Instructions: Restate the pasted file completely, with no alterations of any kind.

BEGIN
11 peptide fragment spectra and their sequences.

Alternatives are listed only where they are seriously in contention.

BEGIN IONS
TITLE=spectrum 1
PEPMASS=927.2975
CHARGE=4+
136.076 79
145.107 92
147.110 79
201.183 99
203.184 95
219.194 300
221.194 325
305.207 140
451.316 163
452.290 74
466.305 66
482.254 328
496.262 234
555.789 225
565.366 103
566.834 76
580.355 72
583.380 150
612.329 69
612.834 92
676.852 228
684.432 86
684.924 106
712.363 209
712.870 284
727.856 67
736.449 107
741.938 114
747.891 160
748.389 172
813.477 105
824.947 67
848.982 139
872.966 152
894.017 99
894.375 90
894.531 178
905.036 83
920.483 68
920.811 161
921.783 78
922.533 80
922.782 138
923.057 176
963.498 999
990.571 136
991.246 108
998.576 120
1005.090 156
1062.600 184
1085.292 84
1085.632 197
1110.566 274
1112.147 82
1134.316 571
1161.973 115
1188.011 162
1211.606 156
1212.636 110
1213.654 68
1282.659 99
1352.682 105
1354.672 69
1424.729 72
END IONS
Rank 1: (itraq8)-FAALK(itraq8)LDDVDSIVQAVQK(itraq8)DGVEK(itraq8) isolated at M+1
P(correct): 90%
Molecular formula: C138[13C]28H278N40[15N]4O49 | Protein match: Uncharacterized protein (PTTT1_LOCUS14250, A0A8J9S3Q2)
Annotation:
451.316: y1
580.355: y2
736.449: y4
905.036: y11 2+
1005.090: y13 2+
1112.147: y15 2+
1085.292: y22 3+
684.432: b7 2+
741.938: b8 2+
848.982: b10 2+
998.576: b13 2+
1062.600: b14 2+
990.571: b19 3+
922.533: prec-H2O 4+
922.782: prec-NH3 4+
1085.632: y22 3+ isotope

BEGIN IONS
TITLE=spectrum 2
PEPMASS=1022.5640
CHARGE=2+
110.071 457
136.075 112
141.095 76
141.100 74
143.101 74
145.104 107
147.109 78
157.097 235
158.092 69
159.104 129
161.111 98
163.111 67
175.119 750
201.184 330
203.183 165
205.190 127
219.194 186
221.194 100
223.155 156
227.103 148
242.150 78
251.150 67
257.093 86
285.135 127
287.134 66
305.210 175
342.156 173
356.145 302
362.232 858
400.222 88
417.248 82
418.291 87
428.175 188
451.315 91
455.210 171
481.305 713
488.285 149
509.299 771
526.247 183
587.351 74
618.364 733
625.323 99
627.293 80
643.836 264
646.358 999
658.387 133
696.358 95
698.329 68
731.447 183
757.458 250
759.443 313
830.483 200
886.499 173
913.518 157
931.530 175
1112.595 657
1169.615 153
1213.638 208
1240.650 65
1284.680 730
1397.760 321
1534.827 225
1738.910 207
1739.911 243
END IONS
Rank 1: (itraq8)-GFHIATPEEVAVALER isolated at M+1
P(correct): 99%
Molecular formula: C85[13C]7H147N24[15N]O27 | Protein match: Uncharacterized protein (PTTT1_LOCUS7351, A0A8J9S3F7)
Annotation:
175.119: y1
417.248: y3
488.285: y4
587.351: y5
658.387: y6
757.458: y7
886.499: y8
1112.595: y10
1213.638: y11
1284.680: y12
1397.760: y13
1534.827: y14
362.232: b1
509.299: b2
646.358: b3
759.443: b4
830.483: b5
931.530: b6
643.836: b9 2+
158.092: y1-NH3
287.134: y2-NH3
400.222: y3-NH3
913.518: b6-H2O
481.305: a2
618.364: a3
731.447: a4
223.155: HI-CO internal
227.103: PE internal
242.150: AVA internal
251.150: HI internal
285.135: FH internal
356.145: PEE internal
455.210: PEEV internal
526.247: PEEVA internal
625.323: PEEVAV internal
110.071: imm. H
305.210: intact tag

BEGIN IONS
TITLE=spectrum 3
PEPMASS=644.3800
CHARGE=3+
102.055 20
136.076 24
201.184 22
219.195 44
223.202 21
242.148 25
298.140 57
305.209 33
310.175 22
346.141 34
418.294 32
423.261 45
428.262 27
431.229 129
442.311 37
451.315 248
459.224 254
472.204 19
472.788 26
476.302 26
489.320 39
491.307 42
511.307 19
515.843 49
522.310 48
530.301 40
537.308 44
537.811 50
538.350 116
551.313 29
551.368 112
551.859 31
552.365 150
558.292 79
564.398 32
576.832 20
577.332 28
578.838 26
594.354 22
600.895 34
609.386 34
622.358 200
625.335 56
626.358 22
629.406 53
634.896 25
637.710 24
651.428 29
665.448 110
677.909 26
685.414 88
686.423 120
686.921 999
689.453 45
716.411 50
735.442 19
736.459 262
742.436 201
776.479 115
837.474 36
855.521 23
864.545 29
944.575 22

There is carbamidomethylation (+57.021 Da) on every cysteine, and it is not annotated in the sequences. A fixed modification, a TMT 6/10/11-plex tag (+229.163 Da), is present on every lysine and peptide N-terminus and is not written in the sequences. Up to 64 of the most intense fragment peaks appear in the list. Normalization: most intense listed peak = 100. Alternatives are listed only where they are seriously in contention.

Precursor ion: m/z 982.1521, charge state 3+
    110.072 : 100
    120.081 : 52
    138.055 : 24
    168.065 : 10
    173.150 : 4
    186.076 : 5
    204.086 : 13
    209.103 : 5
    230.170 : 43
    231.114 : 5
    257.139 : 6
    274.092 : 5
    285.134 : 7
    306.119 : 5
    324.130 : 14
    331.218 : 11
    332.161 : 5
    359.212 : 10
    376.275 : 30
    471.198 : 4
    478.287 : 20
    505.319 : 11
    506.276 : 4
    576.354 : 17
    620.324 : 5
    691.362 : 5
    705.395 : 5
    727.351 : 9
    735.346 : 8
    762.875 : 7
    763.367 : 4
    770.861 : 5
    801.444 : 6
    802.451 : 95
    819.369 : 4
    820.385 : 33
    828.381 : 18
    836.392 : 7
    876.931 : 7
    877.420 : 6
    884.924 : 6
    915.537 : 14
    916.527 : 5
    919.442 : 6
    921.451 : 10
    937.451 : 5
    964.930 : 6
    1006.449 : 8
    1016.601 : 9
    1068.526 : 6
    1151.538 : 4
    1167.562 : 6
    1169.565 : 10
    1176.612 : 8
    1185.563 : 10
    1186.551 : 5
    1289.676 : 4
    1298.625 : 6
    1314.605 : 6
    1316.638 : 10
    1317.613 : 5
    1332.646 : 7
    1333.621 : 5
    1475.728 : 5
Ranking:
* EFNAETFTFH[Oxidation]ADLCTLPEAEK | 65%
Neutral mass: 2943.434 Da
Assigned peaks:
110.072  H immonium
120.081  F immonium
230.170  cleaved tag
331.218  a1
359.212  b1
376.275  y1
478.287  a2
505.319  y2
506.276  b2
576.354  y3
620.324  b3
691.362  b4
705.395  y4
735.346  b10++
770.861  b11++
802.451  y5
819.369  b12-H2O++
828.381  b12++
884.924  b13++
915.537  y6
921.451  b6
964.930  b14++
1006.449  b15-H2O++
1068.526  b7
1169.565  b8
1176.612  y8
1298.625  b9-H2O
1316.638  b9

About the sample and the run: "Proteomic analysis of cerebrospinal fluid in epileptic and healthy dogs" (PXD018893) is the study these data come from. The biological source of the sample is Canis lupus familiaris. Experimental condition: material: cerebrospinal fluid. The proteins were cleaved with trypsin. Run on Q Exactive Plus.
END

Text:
11 peptide fragment spectra and their sequences.

Alternatives are listed only where they are seriously in contention.

BEGIN IONS
TITLE=spectrum 1
PEPMASS=927.2975
CHARGE=4+
136.076 79
145.107 92
147.110 79
201.183 99
203.184 95
219.194 300
221.194 325
305.207 140
451.316 163
452.290 74
466.305 66
482.254 328
496.262 234
555.789 225
565.366 103
566.834 76
580.355 72
583.380 150
612.329 69
612.834 92
676.852 228
684.432 86
684.924 106
712.363 209
712.870 284
727.856 67
736.449 107
741.938 114
747.891 160
748.389 172
813.477 105
824.947 67
848.982 139
872.966 152
894.017 99
894.375 90
894.531 178
905.036 83
920.483 68
920.811 161
921.783 78
922.533 80
922.782 138
923.057 176
963.498 999
990.571 136
991.246 108
998.576 120
1005.090 156
1062.600 184
1085.292 84
1085.632 197
1110.566 274
1112.147 82
1134.316 571
1161.973 115
1188.011 162
1211.606 156
1212.636 110
1213.654 68
1282.659 99
1352.682 105
1354.672 69
1424.729 72
END IONS
Rank 1: (itraq8)-FAALK(itraq8)LDDVDSIVQAVQK(itraq8)DGVEK(itraq8) isolated at M+1
P(correct): 90%
Molecular formula: C138[13C]28H278N40[15N]4O49 | Protein match: Uncharacterized protein (PTTT1_LOCUS14250, A0A8J9S3Q2)
Annotation:
451.316: y1
580.355: y2
736.449: y4
905.036: y11 2+
1005.090: y13 2+
1112.147: y15 2+
1085.292: y22 3+
684.432: b7 2+
741.938: b8 2+
848.982: b10 2+
998.576: b13 2+
1062.600: b14 2+
990.571: b19 3+
922.533: prec-H2O 4+
922.782: prec-NH3 4+
1085.632: y22 3+ isotope

BEGIN IONS
TITLE=spectrum 2
PEPMASS=1022.5640
CHARGE=2+
110.071 457
136.075 112
141.095 76
141.100 74
143.101 74
145.104 107
147.109 78
157.097 235
158.092 69
159.104 129
161.111 98
163.111 67
175.119 750
201.184 330
203.183 165
205.190 127
219.194 186
221.194 100
223.155 156
227.103 148
242.150 78
251.150 67
257.093 86
285.135 127
287.134 66
305.210 175
342.156 173
356.145 302
362.232 858
400.222 88
417.248 82
418.291 87
428.175 188
451.315 91
455.210 171
481.305 713
488.285 149
509.299 771
526.247 183
587.351 74
618.364 733
625.323 99
627.293 80
643.836 264
646.358 999
658.387 133
696.358 95
698.329 68
731.447 183
757.458 250
759.443 313
830.483 200
886.499 173
913.518 157
931.530 175
1112.595 657
1169.615 153
1213.638 208
1240.650 65
1284.680 730
1397.760 321
1534.827 225
1738.910 207
1739.911 243
END IONS
Rank 1: (itraq8)-GFHIATPEEVAVALER isolated at M+1
P(correct): 99%
Molecular formula: C85[13C]7H147N24[15N]O27 | Protein match: Uncharacterized protein (PTTT1_LOCUS7351, A0A8J9S3F7)
Annotation:
175.119: y1
417.248: y3
488.285: y4
587.351: y5
658.387: y6
757.458: y7
886.499: y8
1112.595: y10
1213.638: y11
1284.680: y12
1397.760: y13
1534.827: y14
362.232: b1
509.299: b2
646.358: b3
759.443: b4
830.483: b5
931.530: b6
643.836: b9 2+
158.092: y1-NH3
287.134: y2-NH3
400.222: y3-NH3
913.518: b6-H2O
481.305: a2
618.364: a3
731.447: a4
223.155: HI-CO internal
227.103: PE internal
242.150: AVA internal
251.150: HI internal
285.135: FH internal
356.145: PEE internal
455.210: PEEV internal
526.247: PEEVA internal
625.323: PEEVAV internal
110.071: imm. H
305.210: intact tag

BEGIN IONS
TITLE=spectrum 3
PEPMASS=644.3800
CHARGE=3+
102.055 20
136.076 24
201.184 22
219.195 44
223.202 21
242.148 25
298.140 57
305.209 33
310.175 22
346.141 34
418.294 32
423.261 45
428.262 27
431.229 129
442.311 37
451.315 248
459.224 254
472.204 19
472.788 26
476.302 26
489.320 39
491.307 42
511.307 19
515.843 49
522.310 48
530.301 40
537.308 44
537.811 50
538.350 116
551.313 29
551.368 112
551.859 31
552.365 150
558.292 79
564.398 32
576.832 20
577.332 28
578.838 26
594.354 22
600.895 34
609.386 34
622.358 200
625.335 56
626.358 22
629.406 53
634.896 25
637.710 24
651.428 29
665.448 110
677.909 26
685.414 88
686.423 120
686.921 999
689.453 45
716.411 50
735.442 19
736.459 262
742.436 201
776.479 115
837.474 36
855.521 23
864.545 29
944.575 22

There is carbamidomethylation (+57.021 Da) on every cysteine, and it is not annotated in the sequences. A fixed modification, a TMT 6/10/11-plex tag (+229.163 Da), is present on every lysine and peptide N-terminus and is not written in the sequences. Up to 64 of the most intense fragment peaks appear in the list. Normalization: most intense listed peak = 100. Alternatives are listed only where they are seriously in contention.

Precursor ion: m/z 982.1521, charge state 3+
    110.072 : 100
    120.081 : 52
    138.055 : 24
    168.065 : 10
    173.150 : 4
    186.076 : 5
    204.086 : 13
    209.103 : 5
    230.170 : 43
    231.114 : 5
    257.139 : 6
    274.092 : 5
    285.134 : 7
    306.119 : 5
    324.130 : 14
    331.218 : 11
    332.161 : 5
    359.212 : 10
    376.275 : 30
    471.198 : 4
    478.287 : 20
    505.319 : 11
    506.276 : 4
    576.354 : 17
    620.324 : 5
    691.362 : 5
    705.395 : 5
    727.351 : 9
    735.346 : 8
    762.875 : 7
    763.367 : 4
    770.861 : 5
    801.444 : 6
    802.451 : 95
    819.369 : 4
    820.385 : 33
    828.381 : 18
    836.392 : 7
    876.931 : 7
    877.420 : 6
    884.924 : 6
    915.537 : 14
    916.527 : 5
    919.442 : 6
    921.451 : 10
    937.451 : 5
    964.930 : 6
    1006.449 : 8
    1016.601 : 9
    1068.526 : 6
    1151.538 : 4
    1167.562 : 6
    1169.565 : 10
    1176.612 : 8
    1185.563 : 10
    1186.551 : 5
    1289.676 : 4
    1298.625 : 6
    1314.605 : 6
    1316.638 : 10
    1317.613 : 5
    1332.646 : 7
    1333.621 : 5
    1475.728 : 5
Ranking:
* EFNAETFTFH[Oxidation]ADLCTLPEAEK | 65%
Neutral mass: 2943.434 Da
Assigned peaks:
110.072  H immonium
120.081  F immonium
230.170  cleaved tag
331.218  a1
359.212  b1
376.275  y1
478.287  a2
505.319  y2
506.276  b2
576.354  y3
620.324  b3
691.362  b4
705.395  y4
735.346  b10++
770.861  b11++
802.451  y5
819.369  b12-H2O++
828.381  b12++
884.924  b13++
915.537  y6
921.451  b6
964.930  b14++
1006.449  b15-H2O++
1068.526  b7
1169.565  b8
1176.612  y8
1298.625  b9-H2O
1316.638  b9

About the sample and the run: "Proteomic analysis of cerebrospinal fluid in epileptic and healthy dogs" (PXD018893) is the study these data come from. The biological source of the sample is Canis lupus familiaris. Experimental condition: material: cerebrospinal fluid. The proteins were cleaved with trypsin. Run on Q Exactive Plus.